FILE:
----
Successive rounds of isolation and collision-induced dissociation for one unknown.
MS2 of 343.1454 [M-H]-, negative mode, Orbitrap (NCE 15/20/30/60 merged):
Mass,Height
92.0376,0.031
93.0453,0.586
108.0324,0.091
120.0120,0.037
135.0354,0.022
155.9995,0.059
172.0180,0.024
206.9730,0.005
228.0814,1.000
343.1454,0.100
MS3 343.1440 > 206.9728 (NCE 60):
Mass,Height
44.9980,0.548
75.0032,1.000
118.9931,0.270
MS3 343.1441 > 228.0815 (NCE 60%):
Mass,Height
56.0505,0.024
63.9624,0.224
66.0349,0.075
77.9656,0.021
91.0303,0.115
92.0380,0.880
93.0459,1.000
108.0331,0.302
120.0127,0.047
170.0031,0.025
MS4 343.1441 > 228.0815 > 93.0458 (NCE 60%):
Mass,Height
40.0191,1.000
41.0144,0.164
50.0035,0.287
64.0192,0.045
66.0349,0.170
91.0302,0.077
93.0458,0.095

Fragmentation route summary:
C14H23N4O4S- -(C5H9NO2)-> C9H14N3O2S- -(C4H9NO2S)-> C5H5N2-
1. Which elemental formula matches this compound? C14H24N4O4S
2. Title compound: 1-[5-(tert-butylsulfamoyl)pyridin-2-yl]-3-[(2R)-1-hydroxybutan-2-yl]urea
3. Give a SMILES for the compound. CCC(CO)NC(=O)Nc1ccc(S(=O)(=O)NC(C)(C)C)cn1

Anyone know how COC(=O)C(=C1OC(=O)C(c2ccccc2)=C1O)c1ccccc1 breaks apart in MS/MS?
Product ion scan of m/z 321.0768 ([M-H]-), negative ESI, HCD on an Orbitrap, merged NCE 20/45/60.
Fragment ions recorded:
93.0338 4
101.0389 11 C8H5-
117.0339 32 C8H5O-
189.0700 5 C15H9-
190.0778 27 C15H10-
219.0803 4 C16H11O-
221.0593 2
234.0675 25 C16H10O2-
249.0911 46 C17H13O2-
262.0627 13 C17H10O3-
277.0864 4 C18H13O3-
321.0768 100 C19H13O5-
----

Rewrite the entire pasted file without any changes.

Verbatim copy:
Successive rounds of isolation and collision-induced dissociation for one unknown.
MS2 of 343.1454 [M-H]-, negative mode, Orbitrap (NCE 15/20/30/60 merged):
Mass,Height
92.0376,0.031
93.0453,0.586
108.0324,0.091
120.0120,0.037
135.0354,0.022
155.9995,0.059
172.0180,0.024
206.9730,0.005
228.0814,1.000
343.1454,0.100
MS3 343.1440 > 206.9728 (NCE 60):
Mass,Height
44.9980,0.548
75.0032,1.000
118.9931,0.270
MS3 343.1441 > 228.0815 (NCE 60%):
Mass,Height
56.0505,0.024
63.9624,0.224
66.0349,0.075
77.9656,0.021
91.0303,0.115
92.0380,0.880
93.0459,1.000
108.0331,0.302
120.0127,0.047
170.0031,0.025
MS4 343.1441 > 228.0815 > 93.0458 (NCE 60%):
Mass,Height
40.0191,1.000
41.0144,0.164
50.0035,0.287
64.0192,0.045
66.0349,0.170
91.0302,0.077
93.0458,0.095

Fragmentation route summary:
C14H23N4O4S- -(C5H9NO2)-> C9H14N3O2S- -(C4H9NO2S)-> C5H5N2-
1. Which elemental formula matches this compound? C14H24N4O4S
2. Title compound: 1-[5-(tert-butylsulfamoyl)pyridin-2-yl]-3-[(2R)-1-hydroxybutan-2-yl]urea
3. Give a SMILES for the compound. CCC(CO)NC(=O)Nc1ccc(S(=O)(=O)NC(C)(C)C)cn1

Anyone know how COC(=O)C(=C1OC(=O)C(c2ccccc2)=C1O)c1ccccc1 breaks apart in MS/MS?
Product ion scan of m/z 321.0768 ([M-H]-), negative ESI, HCD on an Orbitrap, merged NCE 20/45/60.
Fragment ions recorded:
93.0338 4
101.0389 11 C8H5-
117.0339 32 C8H5O-
189.0700 5 C15H9-
190.0778 27 C15H10-
219.0803 4 C16H11O-
221.0593 2
234.0675 25 C16H10O2-
249.0911 46 C17H13O2-
262.0627 13 C17H10O3-
277.0864 4 C18H13O3-
321.0768 100 C19H13O5-